Bain, Pauline (2004) Jah children : the experience of Rastafari children in South Africa as members of a minority group with particular reference to communities in the former Cape Province. Masters thesis, Rhodes University.
This thesis is an ethnography of Rastafari childhood in the former Cape Province, South Africa, through the eyes of both parents and children. If children are a ‘muted group’, then what are the identity formation implications for “double-muted” groups, the children of ethnic minorities whose voices are not heard? Rasta parents’ experience of the struggle, ie. the opposition to apartheid, has shaped the Rastafari chant of ‘equal rights’ and ‘justice’ into a distinctly South African form of protest and resistance. Their childhood experiences have resulted in a desire to provide a better life for their children, using Rastafari as a vehicle. This is expressed in a continuation of the struggle that was started during apartheid, in the Rasta ideology children grow up learning. The Rasta child has become a contested body in this struggle. The South African Government, through policy, has a mandate to protect the child, and legislature exists to do so in accordance with international law. However, as child-raising differs phenomenally from culture to culture, these goals on the part of the State start infringing upon the rights and freedoms of minorities to raise their children according to their own cultural goals. This study examines the tension between Rastafari and government with regards to child raising, specifically looking at the following main points of contestation: public health, public schools and policy/legislation; in order to examine how Rasta children negotiate their identity in the face of these conflicting messages and struggles. Their identity can be influenced by three main groups, the Rasta family they grow up in; school; and multi-media. What these children choose to accept or reject in their worldview is moderated by their own agency. This study shows that this tension results in a new generation of Rastafari children, who are strongly grounded in an identity as Rastafari and take pride in this identity. It also illustrates how Rastafari are impacting on and changing government policy through resistance. Their successes in challenging the state on the grounds of multiculturalism and religious freedom, has helped in the attainment of a sense of dignity.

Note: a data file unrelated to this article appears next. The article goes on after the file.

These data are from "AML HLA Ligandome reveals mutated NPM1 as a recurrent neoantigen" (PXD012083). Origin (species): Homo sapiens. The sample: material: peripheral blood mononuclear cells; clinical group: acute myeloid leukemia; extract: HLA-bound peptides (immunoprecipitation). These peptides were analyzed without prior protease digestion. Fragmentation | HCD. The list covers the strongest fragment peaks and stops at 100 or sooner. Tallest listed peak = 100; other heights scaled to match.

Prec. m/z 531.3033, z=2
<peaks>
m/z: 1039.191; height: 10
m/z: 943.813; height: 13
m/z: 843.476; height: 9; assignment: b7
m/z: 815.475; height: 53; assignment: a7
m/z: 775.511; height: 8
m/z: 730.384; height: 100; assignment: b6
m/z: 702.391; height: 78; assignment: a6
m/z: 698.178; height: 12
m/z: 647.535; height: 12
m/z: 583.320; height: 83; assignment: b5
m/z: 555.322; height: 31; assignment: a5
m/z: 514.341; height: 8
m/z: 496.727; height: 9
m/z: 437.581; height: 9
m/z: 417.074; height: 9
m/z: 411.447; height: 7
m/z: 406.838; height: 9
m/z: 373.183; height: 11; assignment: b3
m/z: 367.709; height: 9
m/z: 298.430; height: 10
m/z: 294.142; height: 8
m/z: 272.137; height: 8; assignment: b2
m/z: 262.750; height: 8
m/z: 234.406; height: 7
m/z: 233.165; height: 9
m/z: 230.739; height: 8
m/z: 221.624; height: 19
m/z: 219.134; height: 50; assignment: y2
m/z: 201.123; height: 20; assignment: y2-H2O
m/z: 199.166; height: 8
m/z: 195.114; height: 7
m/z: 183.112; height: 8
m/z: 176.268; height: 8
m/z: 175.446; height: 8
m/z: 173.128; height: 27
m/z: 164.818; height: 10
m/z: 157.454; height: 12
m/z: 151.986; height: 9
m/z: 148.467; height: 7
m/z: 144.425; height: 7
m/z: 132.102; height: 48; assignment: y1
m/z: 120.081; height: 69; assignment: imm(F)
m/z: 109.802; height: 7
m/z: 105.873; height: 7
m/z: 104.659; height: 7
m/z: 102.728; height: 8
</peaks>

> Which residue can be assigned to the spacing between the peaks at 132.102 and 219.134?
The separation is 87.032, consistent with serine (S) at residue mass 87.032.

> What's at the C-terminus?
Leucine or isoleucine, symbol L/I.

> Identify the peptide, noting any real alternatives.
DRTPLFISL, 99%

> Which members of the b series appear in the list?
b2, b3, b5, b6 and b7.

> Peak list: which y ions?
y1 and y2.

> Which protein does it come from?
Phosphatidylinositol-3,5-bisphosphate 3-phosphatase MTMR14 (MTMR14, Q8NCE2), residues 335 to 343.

|Item Type:||Thesis (Masters)|
|Uncontrolled Keywords:||Rastafari movement, South Africa, Reggae music, Children|
|Subjects:||H Social Sciences > HN Social history and conditions. Social problems. Social reform|
H Social Sciences > HT Communities. Classes. Races
|Divisions:||Faculty > Faculty of Humanities > Anthropology|
|Deposited By:||Mrs Carol Perold|
|Deposited On:||23 Apr 2012 10:31|
|Last Modified:||23 Apr 2012 10:31|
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